Why tubeless tyres arent on a roll

New Delhi, Jan 26 | Updated: Jan 27 2005, 05:30am hrs
The wheel has turned full circle, but it has not brought about a revolution. Tubeless tyres, which have been around since the 1950s, were not adopted in India till the late 1990s, when car makers started rolling out their premium models fitted with tubeless tyres.

They became the flavour of the season - being the latest technology - never mind that our neighbours have been running on these for over a decade now. Latest technology or not, it is generally accepted that tubeless tyres are superior to tube tyres, and more importantly, safer. Their low rolling resistance contributes to lower fuel consumption and you are able to drive on for 100 km or so in case of a puncture.

But today tubeless tyres, despite retailing at the same price, account for only around 10% of total passenger vehicle tyre sales. JK Tyres said tubeless tyres made up 15% of overall segment sales while Ceat claimed that only 4% of overall passenger car tyre sales was accounted for by tubeless tyres. Other tyremakers, while refusing to disclose company sales figures, reiterated that the tubeless segment was around 10% of overall sales.

While OEM rollouts are few and for high-end models, tyremakers offer a wide variety of tyres across all segments starting from the Maruti-800. Car makers cite the absence of adequate repair infrastructure and road infrastructure as the reasons for not having tubeless tyres in all models. Since the premium end models sell mostly in the cities, there are enough repair facilities available. The same cannot be said for the semi-urban and rural areas, says the spokesperson of a leading car maker. Yet another reason is that it is preferable to mount sturdier alloy wheels for tubeless tyres, which add to the cost of the vehicle.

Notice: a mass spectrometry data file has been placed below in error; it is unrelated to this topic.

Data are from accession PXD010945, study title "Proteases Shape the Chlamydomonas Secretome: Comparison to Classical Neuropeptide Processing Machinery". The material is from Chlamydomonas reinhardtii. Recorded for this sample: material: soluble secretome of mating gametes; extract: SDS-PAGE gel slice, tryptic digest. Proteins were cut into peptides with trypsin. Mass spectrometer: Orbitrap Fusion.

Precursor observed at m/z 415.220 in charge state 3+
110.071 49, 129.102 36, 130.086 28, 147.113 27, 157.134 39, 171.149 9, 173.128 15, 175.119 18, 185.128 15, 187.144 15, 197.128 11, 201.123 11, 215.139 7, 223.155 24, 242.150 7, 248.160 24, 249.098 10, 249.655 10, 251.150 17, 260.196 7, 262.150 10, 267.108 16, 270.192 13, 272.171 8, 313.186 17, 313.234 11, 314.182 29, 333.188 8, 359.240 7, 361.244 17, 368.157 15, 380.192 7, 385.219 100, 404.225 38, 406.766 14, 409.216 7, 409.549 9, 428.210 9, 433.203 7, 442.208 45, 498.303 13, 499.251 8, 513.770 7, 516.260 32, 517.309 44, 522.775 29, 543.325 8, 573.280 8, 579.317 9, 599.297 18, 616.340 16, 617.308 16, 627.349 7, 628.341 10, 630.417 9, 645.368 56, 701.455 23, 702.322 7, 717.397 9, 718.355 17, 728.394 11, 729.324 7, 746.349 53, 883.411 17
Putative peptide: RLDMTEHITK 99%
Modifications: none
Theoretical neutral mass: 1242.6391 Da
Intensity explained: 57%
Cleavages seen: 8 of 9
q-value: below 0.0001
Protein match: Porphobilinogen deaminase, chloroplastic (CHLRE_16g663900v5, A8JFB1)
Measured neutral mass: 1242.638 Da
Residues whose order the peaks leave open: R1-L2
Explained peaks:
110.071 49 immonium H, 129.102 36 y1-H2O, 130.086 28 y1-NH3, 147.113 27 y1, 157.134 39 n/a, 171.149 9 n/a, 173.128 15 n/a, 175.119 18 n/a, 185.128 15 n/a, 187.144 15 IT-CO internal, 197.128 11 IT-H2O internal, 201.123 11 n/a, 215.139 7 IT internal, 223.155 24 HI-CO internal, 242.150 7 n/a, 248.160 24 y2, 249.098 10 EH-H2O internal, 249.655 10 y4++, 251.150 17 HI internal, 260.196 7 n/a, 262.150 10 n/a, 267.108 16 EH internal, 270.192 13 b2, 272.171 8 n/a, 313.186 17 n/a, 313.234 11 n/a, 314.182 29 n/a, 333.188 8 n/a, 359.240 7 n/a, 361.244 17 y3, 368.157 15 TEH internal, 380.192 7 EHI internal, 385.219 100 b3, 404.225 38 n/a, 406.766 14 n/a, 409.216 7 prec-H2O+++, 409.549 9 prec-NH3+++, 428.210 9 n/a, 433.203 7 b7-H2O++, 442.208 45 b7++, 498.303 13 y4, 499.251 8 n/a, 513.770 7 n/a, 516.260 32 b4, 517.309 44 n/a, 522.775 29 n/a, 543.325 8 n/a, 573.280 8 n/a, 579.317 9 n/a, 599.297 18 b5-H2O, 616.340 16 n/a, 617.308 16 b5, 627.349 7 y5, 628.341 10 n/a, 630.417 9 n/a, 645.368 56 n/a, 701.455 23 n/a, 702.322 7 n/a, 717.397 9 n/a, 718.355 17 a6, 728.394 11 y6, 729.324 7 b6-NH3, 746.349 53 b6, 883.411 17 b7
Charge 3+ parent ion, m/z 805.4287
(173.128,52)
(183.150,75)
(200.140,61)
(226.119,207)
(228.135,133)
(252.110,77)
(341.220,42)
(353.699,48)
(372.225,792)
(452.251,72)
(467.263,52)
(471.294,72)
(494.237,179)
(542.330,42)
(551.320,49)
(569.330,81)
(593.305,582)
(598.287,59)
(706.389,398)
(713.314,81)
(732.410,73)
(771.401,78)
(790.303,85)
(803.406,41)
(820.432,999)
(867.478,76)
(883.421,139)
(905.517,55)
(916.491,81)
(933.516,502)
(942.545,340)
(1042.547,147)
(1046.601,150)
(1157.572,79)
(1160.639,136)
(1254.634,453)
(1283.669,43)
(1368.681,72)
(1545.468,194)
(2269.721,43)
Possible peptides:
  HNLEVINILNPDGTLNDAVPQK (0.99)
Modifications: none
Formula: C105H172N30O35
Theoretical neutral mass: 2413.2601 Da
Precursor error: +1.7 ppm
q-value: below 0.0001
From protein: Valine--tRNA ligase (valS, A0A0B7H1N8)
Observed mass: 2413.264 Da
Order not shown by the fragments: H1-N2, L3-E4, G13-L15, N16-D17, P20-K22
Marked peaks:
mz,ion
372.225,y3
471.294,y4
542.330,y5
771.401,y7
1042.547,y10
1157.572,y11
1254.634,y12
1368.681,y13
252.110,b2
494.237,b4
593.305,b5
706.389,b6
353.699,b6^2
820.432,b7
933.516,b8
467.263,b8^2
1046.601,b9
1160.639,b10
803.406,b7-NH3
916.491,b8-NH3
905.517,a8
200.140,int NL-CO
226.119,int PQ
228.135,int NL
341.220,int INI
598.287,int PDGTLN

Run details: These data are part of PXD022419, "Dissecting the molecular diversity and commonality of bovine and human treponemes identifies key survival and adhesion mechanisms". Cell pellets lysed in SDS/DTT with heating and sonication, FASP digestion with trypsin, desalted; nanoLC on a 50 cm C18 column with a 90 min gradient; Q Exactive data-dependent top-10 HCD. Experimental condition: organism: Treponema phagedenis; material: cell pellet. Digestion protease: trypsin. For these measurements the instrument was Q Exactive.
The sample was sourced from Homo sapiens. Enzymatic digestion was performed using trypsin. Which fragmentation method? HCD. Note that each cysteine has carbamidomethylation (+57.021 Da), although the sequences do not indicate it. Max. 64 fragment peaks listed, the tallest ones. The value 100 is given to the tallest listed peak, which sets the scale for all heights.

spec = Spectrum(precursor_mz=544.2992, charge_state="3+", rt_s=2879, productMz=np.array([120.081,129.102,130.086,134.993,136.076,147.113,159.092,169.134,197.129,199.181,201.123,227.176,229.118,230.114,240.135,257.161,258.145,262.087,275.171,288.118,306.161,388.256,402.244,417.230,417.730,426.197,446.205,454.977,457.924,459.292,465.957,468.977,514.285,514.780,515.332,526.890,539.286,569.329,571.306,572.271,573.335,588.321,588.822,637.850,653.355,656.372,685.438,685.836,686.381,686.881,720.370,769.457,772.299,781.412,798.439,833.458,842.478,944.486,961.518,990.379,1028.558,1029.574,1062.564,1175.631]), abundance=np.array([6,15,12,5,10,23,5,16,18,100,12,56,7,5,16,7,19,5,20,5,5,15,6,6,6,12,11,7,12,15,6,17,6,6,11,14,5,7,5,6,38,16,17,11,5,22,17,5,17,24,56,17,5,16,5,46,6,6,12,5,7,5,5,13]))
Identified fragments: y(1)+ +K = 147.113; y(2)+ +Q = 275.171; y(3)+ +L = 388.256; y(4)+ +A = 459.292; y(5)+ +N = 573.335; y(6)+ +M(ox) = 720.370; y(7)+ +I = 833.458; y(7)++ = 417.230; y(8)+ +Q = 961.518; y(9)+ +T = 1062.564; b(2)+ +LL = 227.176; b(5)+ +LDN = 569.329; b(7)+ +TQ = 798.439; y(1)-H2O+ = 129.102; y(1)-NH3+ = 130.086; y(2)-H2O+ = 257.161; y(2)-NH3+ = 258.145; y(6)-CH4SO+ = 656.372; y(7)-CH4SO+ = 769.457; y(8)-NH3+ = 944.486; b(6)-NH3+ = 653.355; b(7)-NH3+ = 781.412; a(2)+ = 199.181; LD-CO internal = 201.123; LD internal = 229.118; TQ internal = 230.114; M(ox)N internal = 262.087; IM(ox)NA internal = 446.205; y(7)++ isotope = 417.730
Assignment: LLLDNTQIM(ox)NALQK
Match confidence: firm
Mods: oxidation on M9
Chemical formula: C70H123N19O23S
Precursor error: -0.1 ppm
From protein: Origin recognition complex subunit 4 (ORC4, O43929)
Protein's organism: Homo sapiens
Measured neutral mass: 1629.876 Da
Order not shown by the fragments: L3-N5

Our product planning department is studying the market. We have to consider several factors like customer demand, cost etc before adopting this feature in the lower-end segments, a Hyundai spokesperson said.

A severe jerk from the numerous potholes on Indian roads can dent the rim and lead to air leakage. For repairing a puncture, it is imperative to use automatic tyre-changing machines for mounting or demounting tubeless tyres on the rim. Using traditional methods of hammer and chisel can damage the rim and results in air leakage - so your local puncturewallah is not quite equipped to do the job.

According to some tyremakers, this has led to a situation where people have started fitting tubes inside tubeless tyres. But at the same time, some B segment car owners, especially those in the metros, are also retrofitting their vehicles with tubeless tyres, he added.

Still, with road infrastructure improving and repair facilities increasing, tyremakers are betting on a 20% annual growth in this segment. An outlook evident enough from the launch of Acelere, Apollos range of tubeless tyre, as recently as in October 2004.